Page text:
Low interest rates on Treasury bonds and under performance in recent years have sent many investors toward alternative investments in search of a higher yield. Investors are, well almost, always aware that higher yield usually means a higher level of risk, but some instruments are not just risky for individual investors, they're risky for the entire market place.
One of those instruments appears to be making a come back.
According to a Businessweek article, Synthetic Collateralized Debt Obligations are making a come back. The instruments, which are held responsible for amplifying the effects of the 2008 financial crisis. They involve three parties, one to put the deal together, usually an investment bank, one to take the short position and another to take the long.
The party in the short position is betting that at least some of the securities referenced in the synthetic CDO will default, or undergo other specified credit events. The party in the long position is betting that this won't happen. The referenced securities can be anything from mortgages to credit default swaps. The parties are allowed to take any level of risk they agree to.
According to the Businessweek piece Citigroup Inc. (NYSE:C) sold $2 billion in all of 2012, but has already sold up to $1 billion worth of the notes so far in 2013. The market for the instruments is growing because corporate bond yields, and other debt instruments, have seen their yield fall to incredibly low levels.
One deal referenced in the article, which was organized by Citigroup Inc. (NYSE:C) insured against the default of 125 corporate bonds. If more than 7% of the pool was lost investor would be wiped out. That deal, and many others like it, were not rated by any agency.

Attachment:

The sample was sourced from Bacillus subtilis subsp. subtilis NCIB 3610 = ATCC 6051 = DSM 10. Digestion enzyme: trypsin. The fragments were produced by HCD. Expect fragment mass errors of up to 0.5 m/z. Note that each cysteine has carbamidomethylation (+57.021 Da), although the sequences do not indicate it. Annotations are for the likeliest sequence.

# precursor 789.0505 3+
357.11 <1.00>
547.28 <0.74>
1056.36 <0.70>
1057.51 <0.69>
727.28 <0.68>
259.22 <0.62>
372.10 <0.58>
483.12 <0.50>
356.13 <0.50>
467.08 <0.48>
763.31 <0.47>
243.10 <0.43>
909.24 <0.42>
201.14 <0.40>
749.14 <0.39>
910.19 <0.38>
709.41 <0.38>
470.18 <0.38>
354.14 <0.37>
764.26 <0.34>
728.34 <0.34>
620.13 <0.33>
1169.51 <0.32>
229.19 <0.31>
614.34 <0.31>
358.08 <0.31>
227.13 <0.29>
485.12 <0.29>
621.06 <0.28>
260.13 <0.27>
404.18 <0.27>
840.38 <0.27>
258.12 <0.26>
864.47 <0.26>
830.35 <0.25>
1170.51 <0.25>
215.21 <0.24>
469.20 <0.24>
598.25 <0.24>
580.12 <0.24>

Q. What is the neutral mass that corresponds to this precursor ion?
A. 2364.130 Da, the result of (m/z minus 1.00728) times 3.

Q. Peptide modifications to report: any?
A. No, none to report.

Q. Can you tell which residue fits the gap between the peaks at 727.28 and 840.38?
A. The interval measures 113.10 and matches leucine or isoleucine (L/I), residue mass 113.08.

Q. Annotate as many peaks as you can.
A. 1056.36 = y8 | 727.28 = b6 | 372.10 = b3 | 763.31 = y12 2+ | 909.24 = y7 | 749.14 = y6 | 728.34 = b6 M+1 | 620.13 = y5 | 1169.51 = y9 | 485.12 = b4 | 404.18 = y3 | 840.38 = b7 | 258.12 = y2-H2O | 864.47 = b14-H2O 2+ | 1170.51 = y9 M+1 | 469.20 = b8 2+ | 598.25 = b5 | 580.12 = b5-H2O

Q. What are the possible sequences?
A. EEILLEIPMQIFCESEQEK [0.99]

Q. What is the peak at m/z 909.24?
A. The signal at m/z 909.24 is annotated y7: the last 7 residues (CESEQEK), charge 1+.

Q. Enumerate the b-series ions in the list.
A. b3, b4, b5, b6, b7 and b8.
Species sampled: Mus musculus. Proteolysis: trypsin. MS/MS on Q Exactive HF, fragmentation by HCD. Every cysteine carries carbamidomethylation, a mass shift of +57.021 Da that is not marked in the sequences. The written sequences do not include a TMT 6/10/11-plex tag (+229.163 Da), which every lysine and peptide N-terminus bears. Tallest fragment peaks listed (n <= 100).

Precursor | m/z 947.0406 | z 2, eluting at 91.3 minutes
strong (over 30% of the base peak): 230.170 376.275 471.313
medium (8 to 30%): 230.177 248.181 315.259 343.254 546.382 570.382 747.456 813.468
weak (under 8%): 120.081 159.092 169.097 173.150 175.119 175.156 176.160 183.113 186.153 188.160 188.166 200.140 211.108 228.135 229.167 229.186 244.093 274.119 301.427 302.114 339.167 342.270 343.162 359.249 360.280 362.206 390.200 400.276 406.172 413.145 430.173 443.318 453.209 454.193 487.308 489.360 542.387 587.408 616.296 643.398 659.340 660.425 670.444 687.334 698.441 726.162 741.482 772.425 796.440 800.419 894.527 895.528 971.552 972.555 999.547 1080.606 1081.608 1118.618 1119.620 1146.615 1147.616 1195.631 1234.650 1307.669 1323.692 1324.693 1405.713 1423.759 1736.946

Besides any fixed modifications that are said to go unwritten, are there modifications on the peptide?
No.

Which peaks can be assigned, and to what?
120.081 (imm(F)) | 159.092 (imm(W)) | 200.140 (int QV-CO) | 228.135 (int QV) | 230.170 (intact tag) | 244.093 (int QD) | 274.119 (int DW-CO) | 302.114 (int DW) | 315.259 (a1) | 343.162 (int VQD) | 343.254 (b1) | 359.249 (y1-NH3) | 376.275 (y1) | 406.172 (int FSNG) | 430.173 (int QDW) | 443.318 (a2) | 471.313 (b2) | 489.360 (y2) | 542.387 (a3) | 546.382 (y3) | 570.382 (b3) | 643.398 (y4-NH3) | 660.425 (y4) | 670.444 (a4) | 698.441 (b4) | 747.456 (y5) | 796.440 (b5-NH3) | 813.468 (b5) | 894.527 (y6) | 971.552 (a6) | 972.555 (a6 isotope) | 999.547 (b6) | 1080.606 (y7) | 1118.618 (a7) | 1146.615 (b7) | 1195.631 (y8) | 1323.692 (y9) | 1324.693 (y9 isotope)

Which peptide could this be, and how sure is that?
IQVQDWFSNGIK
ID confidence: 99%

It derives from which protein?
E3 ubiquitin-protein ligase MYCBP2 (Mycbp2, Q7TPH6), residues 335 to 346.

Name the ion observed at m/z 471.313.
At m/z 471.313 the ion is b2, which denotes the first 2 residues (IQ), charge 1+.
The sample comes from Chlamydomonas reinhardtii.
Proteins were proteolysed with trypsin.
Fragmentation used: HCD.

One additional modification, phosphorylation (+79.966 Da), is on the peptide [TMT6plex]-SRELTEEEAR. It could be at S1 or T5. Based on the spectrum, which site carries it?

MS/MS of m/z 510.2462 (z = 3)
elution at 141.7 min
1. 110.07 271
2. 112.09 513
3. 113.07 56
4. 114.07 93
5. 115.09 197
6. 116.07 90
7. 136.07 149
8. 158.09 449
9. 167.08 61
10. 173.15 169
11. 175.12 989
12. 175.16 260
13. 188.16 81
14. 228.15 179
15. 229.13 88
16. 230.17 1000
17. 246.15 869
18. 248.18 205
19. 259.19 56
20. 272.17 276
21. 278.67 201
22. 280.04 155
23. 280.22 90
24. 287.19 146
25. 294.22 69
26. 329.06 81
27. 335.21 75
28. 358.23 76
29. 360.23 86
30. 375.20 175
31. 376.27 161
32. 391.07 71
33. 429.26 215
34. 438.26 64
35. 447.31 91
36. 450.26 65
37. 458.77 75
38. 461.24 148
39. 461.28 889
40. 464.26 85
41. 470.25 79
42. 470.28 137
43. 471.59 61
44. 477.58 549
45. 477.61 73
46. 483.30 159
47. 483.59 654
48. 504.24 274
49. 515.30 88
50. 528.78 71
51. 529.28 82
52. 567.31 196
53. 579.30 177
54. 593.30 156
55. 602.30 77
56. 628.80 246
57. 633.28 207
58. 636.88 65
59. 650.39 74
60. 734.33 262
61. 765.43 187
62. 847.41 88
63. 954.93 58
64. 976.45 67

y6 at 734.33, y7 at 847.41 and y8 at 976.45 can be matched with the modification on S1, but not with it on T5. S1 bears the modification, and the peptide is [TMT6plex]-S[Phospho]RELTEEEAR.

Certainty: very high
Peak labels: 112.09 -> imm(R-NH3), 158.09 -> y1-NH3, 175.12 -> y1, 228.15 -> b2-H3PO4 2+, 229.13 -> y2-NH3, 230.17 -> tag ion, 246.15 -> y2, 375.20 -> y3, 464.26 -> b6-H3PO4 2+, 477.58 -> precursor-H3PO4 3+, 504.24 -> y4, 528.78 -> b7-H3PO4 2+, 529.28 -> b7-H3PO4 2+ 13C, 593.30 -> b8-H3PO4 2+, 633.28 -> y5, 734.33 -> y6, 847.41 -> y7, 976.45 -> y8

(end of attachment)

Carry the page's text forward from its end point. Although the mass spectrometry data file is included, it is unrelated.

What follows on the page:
Yields are down across the board, forcing hedge funds and other investment groups to go looking for more lucrative deals in order to insure they meet their targets. Synthetic CDOs work well when everything is fine; unfortunately, in bad times they can make things worse.
During the financial crisis synthetic CDOs inflated the amount of money invested in the debt market and allowed investors to assume huge unbearable levels of risk. When the housing market went belly up those losses hit investors hard, and resulted in huge losses.
The current low interest rate environment may be doing a reasonable job of keeping the U.S. economy ticking along, but it is also having side effects on investments.
Investors are willing to take incredibly high levels of risk, like that offered on synthetic CDOs, in order to meet their return goals. Corporate bond yields are returning less than equities. they're practically useless to investor seeking a return.
The level of risk in the investment world is, on a whole, rising because of this, and it may lead to dire consequences if regulators do nothing about it.